Police chiefs from across the United States called on Monday for universal background checks for firearms purchases, saying opinion polls consistently show that most Americans support such restrictions.
The proliferation of firearms is one of the factors behind a rise in homicide rates in many U.S. cities this year, according to senior law enforcement officials at the International Association of Chiefs of Police conference in Chicago.
Acknowledging the power of the gun lobby and the reluctance of Congress to enact stricter gun laws, the police chiefs told a news conference they were not anti-gun but wanted to keep weapons out of the hands of people with criminal backgrounds.
Current rules on background checks apply to licensed dealers, but up to 40 percent of firearms sales involve private parties or gun shows and do not require checks, the chiefs said.
“This is a no-brainer, this is the simplest thing in the world,” Chicago Police Superintendent Garry McCarthy said. “It troubles me all the time.”
Backing the effort is an alliance of organizations representing police chiefs and executives, such as the Major Cities Chiefs Association and groups representing women, Hispanic and African-American law enforcement executives and police chiefs, as well as campus law enforcement administrators.
McCarthy said he was passionate about the issue after four years on the job in Chicago, which has more shootings and killings than other big cities like New York and Los Angeles and where police seize illegal guns at a much higher rate.
The police leaders called for expansion of background checks to cover all gun purchases and for a stronger background check system to ensure all agencies share the same records including criminal and mental health backgrounds.
Mass shootings in the United States such as the one at a community college in Oregon this month where a gunman killed nine people typically renew calls by some officials for more gun control.
A Gallup poll released last week showed 55 percent of Americans preferred tighter regulations on gun sales, something the National Rifle Association generally opposes. Pro-gun groups say increased background checks for gun buyers could infringe on Second Amendment rights to keep and bear arms.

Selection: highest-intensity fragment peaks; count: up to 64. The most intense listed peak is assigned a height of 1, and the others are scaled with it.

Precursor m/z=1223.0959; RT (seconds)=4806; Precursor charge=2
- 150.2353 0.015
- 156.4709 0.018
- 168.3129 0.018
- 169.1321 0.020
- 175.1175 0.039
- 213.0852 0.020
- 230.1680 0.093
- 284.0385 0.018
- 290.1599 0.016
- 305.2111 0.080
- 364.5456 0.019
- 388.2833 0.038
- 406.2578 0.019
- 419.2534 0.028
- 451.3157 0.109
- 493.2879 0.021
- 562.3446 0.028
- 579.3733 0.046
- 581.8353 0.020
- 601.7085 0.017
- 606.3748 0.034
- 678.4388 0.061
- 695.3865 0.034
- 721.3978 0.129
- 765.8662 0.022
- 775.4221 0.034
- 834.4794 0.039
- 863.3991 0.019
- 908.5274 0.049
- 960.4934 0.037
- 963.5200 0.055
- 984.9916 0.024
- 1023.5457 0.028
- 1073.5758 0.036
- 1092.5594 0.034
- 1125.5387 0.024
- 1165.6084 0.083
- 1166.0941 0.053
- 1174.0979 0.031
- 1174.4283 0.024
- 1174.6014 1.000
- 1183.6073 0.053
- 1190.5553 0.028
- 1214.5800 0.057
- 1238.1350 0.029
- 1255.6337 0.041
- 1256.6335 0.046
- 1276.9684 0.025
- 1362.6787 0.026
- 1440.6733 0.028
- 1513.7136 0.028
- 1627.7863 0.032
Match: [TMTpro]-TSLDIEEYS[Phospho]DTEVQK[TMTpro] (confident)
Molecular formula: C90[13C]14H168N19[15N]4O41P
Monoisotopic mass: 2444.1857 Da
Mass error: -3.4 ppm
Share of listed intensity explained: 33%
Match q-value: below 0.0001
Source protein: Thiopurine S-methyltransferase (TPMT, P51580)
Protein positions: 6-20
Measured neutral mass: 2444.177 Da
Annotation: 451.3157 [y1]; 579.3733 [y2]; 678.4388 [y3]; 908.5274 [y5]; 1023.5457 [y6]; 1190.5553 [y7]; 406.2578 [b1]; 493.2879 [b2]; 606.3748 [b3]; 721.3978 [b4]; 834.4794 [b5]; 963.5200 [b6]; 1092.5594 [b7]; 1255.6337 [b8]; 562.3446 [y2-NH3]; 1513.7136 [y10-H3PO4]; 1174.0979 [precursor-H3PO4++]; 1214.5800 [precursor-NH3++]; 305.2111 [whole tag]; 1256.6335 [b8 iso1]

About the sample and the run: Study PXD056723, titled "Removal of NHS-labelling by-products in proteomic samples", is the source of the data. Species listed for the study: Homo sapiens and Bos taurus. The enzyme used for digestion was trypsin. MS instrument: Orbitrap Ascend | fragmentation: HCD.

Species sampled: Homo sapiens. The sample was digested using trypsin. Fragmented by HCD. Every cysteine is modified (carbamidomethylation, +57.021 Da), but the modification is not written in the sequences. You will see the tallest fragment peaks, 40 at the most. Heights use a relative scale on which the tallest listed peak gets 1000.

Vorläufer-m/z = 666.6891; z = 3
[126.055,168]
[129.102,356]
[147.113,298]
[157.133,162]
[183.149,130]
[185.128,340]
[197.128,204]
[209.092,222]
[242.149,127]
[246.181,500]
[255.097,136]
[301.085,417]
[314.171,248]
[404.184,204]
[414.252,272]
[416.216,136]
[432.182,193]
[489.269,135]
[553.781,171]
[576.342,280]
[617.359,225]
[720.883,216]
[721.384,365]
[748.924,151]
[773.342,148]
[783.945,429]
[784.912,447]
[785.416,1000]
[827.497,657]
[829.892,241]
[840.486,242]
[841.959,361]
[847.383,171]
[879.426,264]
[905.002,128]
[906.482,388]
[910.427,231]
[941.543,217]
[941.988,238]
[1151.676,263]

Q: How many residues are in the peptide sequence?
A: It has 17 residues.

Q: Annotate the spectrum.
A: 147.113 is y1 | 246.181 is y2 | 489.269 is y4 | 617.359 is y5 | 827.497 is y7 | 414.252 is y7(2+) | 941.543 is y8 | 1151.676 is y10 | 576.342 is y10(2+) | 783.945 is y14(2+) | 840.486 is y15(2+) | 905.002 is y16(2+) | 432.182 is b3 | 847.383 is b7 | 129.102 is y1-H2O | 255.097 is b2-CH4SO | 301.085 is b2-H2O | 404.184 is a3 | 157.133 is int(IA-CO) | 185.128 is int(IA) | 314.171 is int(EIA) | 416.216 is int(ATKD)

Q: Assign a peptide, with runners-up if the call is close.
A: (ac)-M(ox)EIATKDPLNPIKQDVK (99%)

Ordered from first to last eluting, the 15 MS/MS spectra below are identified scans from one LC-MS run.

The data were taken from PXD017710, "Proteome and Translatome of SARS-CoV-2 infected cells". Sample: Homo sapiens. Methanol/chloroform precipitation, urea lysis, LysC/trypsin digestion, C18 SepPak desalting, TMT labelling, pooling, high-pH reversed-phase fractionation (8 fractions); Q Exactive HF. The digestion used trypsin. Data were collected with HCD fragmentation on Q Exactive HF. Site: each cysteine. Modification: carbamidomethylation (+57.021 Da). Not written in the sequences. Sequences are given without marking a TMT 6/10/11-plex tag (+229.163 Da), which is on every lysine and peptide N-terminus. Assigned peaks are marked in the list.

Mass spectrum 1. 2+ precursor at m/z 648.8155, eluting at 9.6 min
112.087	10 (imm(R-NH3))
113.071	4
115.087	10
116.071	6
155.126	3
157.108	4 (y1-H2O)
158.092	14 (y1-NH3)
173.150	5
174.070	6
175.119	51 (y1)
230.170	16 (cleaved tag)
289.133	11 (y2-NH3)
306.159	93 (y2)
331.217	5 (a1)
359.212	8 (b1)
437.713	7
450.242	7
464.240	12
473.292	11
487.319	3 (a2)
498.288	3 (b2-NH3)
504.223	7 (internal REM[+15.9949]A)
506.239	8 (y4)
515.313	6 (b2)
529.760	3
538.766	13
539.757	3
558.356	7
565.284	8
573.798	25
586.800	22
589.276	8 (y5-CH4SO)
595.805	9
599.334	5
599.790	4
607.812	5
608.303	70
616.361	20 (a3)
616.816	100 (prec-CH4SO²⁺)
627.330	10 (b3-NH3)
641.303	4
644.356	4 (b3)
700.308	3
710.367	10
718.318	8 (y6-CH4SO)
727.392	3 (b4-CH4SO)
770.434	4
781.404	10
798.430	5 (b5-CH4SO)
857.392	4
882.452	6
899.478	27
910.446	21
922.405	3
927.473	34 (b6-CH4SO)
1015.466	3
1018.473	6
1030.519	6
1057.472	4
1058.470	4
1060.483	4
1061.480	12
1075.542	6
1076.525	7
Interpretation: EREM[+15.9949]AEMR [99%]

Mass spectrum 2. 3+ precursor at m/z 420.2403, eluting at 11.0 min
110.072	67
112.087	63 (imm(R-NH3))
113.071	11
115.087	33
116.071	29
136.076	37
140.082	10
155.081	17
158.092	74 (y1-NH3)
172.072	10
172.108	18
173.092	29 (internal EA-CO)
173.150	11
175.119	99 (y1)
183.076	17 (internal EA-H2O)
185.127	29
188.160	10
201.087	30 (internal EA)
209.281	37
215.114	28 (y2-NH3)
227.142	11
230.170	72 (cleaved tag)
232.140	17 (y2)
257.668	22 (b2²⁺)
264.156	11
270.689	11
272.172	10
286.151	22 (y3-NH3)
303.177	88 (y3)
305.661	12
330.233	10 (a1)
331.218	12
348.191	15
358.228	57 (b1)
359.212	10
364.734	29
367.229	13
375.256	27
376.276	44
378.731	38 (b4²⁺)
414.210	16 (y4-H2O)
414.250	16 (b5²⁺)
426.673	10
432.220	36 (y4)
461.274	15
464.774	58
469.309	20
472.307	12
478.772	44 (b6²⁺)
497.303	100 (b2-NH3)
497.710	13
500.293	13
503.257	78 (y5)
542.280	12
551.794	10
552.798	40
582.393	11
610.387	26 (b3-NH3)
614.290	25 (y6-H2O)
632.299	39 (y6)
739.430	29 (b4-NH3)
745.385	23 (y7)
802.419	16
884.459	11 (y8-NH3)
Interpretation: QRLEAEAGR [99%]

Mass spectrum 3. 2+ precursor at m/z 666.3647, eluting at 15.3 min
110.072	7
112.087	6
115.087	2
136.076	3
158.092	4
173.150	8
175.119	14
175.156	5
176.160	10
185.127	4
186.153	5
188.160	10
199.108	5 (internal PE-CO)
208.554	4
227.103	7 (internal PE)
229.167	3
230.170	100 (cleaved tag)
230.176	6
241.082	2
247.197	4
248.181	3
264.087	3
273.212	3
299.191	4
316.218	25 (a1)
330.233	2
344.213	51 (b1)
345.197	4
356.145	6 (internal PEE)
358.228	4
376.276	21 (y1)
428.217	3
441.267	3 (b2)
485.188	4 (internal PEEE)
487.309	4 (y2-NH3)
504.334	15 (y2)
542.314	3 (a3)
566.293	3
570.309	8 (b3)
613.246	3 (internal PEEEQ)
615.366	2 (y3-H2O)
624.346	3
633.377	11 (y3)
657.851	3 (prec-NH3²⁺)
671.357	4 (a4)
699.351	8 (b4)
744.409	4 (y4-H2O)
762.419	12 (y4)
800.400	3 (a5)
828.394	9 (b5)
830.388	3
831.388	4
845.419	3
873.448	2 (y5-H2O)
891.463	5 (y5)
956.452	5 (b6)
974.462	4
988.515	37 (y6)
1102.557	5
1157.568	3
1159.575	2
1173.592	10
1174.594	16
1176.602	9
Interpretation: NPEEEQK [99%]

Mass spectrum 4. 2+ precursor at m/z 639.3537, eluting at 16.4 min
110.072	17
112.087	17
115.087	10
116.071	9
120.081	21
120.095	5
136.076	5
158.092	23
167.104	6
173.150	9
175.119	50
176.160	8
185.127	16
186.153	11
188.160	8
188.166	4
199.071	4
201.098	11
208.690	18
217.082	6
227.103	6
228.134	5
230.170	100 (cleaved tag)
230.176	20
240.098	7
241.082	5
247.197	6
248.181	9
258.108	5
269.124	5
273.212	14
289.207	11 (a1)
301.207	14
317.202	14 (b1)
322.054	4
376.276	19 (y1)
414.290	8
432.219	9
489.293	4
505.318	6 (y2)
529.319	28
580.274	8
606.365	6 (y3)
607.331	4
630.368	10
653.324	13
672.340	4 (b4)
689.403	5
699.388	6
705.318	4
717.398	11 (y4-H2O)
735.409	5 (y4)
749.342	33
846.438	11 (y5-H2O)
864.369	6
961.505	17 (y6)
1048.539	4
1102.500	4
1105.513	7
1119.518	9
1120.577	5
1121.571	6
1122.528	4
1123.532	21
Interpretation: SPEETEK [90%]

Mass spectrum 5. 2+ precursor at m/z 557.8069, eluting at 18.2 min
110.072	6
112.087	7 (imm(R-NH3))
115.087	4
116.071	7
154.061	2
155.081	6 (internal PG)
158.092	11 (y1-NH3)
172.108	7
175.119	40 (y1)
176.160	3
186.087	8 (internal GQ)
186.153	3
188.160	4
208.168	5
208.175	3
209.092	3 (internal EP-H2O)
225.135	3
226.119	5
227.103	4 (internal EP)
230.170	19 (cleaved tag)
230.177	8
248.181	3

“We took on the tobacco industry years ago,” McCarthy said. “We’re not going to give up, it’s the most obvious thing in the world what we have to do in this country. I have more faith in America.”
(Reporting by Fiona Ortiz; Editing by Peter Cooney)
Mass rallies, crazy decisions, grandiose posturing: This is what living in a dictatorship feels like
Another week of shaking our heads and wondering how much longer we can survive him. Yet again, Donald Trump overwhelmed practically everything with the force of his obscene personality, running his mouth and his thumbs even while he was failing to run the country in any sort of conventional sense. He doesn’t actually do anything, but he dominates everything. Living in America today is like being trapped in a room with him — no doors, no windows, no exits, only Trump and the sound of Trump and the hideous image of Trump, all day, every day, for day after day after day.
This article first appeared in Salon.
Trump officials furious with NRA over ‘dick move’ leak of LaPierre phone call: report
President Donald Trump originally appeared interested in strengthening federal background check laws in the wake of deadly mass shootings in El Paso, Texas and Dayton, Ohio. Then, after a phone conversation with National Rifle Association CEO Wayne LaPierre on Tuesday, Trump reportedly assured him that background checks were "off the table" and pivoted to discussing anything but guns.
It was a depressingly familiar moment for Trump, who also previously headfaked toward some minor gun control reforms after the Parkland school shooting and quickly walked them back.
Trump mulling ‘uniquely dystopian’ proposal to use AI to identify mental health issues as risk factors for gun violence
One critic called the proposal, which expands on Trump's claim that mental illnesses, not guns, are to blame for gun violence, "nothing less than chilling."
In keeping with his insistence that people with mental illnesses, and not the wide availability of guns, are to blame for the epidemic of gun violence and mass shootings in the U.S., President Donald Trump is reportedly considering a new project aimed at detecting mental health issues to stop shootings before they happen.
As The Washington Post reported Thursday, the Trump administration has worked with Bob Wright, a close friend of Trump's and his collaborator on the reality show "The Apprentice," to develop a proposal for a new federal agency that would be called the Health Advanced Research Projects Agency (HARPA), within the Health and Human Services Department.